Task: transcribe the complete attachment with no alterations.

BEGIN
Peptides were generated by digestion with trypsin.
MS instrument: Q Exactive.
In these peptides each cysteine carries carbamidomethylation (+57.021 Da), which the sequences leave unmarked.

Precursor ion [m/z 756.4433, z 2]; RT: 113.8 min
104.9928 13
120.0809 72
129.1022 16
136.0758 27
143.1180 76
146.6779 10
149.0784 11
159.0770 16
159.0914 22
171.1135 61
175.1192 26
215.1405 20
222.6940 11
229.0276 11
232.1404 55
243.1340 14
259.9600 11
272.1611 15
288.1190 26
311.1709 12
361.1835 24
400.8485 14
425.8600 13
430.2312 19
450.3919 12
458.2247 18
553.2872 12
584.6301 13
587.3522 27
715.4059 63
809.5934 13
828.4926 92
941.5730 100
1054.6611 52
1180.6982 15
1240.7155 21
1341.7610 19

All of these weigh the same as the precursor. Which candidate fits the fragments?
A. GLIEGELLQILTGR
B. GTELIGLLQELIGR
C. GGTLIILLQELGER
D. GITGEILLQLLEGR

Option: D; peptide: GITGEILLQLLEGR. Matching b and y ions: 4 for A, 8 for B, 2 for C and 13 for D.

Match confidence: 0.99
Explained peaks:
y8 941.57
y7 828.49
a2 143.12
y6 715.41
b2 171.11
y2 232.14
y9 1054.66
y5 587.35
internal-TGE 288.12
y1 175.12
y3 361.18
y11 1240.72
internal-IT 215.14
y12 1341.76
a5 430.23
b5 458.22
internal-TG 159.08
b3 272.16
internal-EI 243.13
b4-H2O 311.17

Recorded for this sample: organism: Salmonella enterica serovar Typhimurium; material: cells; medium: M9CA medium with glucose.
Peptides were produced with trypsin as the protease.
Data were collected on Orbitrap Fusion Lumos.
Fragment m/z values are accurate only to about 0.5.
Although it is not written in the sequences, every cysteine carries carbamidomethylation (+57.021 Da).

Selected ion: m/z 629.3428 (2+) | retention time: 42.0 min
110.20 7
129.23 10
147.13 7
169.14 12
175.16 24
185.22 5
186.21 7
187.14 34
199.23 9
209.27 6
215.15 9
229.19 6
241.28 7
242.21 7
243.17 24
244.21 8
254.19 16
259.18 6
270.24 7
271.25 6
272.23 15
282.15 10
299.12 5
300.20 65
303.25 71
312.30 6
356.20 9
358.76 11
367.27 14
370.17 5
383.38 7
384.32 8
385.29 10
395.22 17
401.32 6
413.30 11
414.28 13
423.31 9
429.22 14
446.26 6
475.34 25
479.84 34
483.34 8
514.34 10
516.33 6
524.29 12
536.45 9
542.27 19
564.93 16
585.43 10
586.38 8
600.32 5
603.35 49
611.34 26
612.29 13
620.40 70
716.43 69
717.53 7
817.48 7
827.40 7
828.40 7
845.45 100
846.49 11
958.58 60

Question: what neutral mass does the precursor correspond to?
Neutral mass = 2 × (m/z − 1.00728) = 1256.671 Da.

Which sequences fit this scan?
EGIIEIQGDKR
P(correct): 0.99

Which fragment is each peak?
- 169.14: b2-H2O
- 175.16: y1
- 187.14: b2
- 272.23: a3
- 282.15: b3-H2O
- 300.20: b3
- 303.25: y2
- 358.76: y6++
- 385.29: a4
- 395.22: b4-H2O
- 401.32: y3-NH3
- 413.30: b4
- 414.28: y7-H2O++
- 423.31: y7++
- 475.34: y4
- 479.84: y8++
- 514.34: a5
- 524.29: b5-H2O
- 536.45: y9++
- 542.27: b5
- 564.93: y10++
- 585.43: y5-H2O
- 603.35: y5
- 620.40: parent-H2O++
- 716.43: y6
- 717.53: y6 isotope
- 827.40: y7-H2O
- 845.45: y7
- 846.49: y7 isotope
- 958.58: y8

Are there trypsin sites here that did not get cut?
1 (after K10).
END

Peptides were generated by digestion with trypsin.
MS instrument: Q Exactive.
In these peptides each cysteine carries carbamidomethylation (+57.021 Da), which the sequences leave unmarked.

Precursor ion [m/z 756.4433, z 2]; RT: 113.8 min
104.9928 13
120.0809 72
129.1022 16
136.0758 27
143.1180 76
146.6779 10
149.0784 11
159.0770 16
159.0914 22
171.1135 61
175.1192 26
215.1405 20
222.6940 11
229.0276 11
232.1404 55
243.1340 14
259.9600 11
272.1611 15
288.1190 26
311.1709 12
361.1835 24
400.8485 14
425.8600 13
430.2312 19
450.3919 12
458.2247 18
553.2872 12
584.6301 13
587.3522 27
715.4059 63
809.5934 13
828.4926 92
941.5730 100
1054.6611 52
1180.6982 15
1240.7155 21
1341.7610 19

All of these weigh the same as the precursor. Which candidate fits the fragments?
A. GLIEGELLQILTGR
B. GTELIGLLQELIGR
C. GGTLIILLQELGER
D. GITGEILLQLLEGR

Option: D; peptide: GITGEILLQLLEGR. Matching b and y ions: 4 for A, 8 for B, 2 for C and 13 for D.

Match confidence: 0.99
Explained peaks:
y8 941.57
y7 828.49
a2 143.12
y6 715.41
b2 171.11
y2 232.14
y9 1054.66
y5 587.35
internal-TGE 288.12
y1 175.12
y3 361.18
y11 1240.72
internal-IT 215.14
y12 1341.76
a5 430.23
b5 458.22
internal-TG 159.08
b3 272.16
internal-EI 243.13
b4-H2O 311.17

Recorded for this sample: organism: Salmonella enterica serovar Typhimurium; material: cells; medium: M9CA medium with glucose.
Peptides were produced with trypsin as the protease.
Data were collected on Orbitrap Fusion Lumos.
Fragment m/z values are accurate only to about 0.5.
Although it is not written in the sequences, every cysteine carries carbamidomethylation (+57.021 Da).

Selected ion: m/z 629.3428 (2+) | retention time: 42.0 min
110.20 7
129.23 10
147.13 7
169.14 12
175.16 24
185.22 5
186.21 7
187.14 34
199.23 9
209.27 6
215.15 9
229.19 6
241.28 7
242.21 7
243.17 24
244.21 8
254.19 16
259.18 6
270.24 7
271.25 6
272.23 15
282.15 10
299.12 5
300.20 65
303.25 71
312.30 6
356.20 9
358.76 11
367.27 14
370.17 5
383.38 7
384.32 8
385.29 10
395.22 17
401.32 6
413.30 11
414.28 13
423.31 9
429.22 14
446.26 6
475.34 25
479.84 34
483.34 8
514.34 10
516.33 6
524.29 12
536.45 9
542.27 19
564.93 16
585.43 10
586.38 8
600.32 5
603.35 49
611.34 26
612.29 13
620.40 70
716.43 69
717.53 7
817.48 7
827.40 7
828.40 7
845.45 100
846.49 11
958.58 60

Question: what neutral mass does the precursor correspond to?
Neutral mass = 2 × (m/z − 1.00728) = 1256.671 Da.

Which sequences fit this scan?
EGIIEIQGDKR
P(correct): 0.99

Which fragment is each peak?
- 169.14: b2-H2O
- 175.16: y1
- 187.14: b2
- 272.23: a3
- 282.15: b3-H2O
- 300.20: b3
- 303.25: y2
- 358.76: y6++
- 385.29: a4
- 395.22: b4-H2O
- 401.32: y3-NH3
- 413.30: b4
- 414.28: y7-H2O++
- 423.31: y7++
- 475.34: y4
- 479.84: y8++
- 514.34: a5
- 524.29: b5-H2O
- 536.45: y9++
- 542.27: b5
- 564.93: y10++
- 585.43: y5-H2O
- 603.35: y5
- 620.40: parent-H2O++
- 716.43: y6
- 717.53: y6 isotope
- 827.40: y7-H2O
- 845.45: y7
- 846.49: y7 isotope
- 958.58: y8

Are there trypsin sites here that did not get cut?
1 (after K10).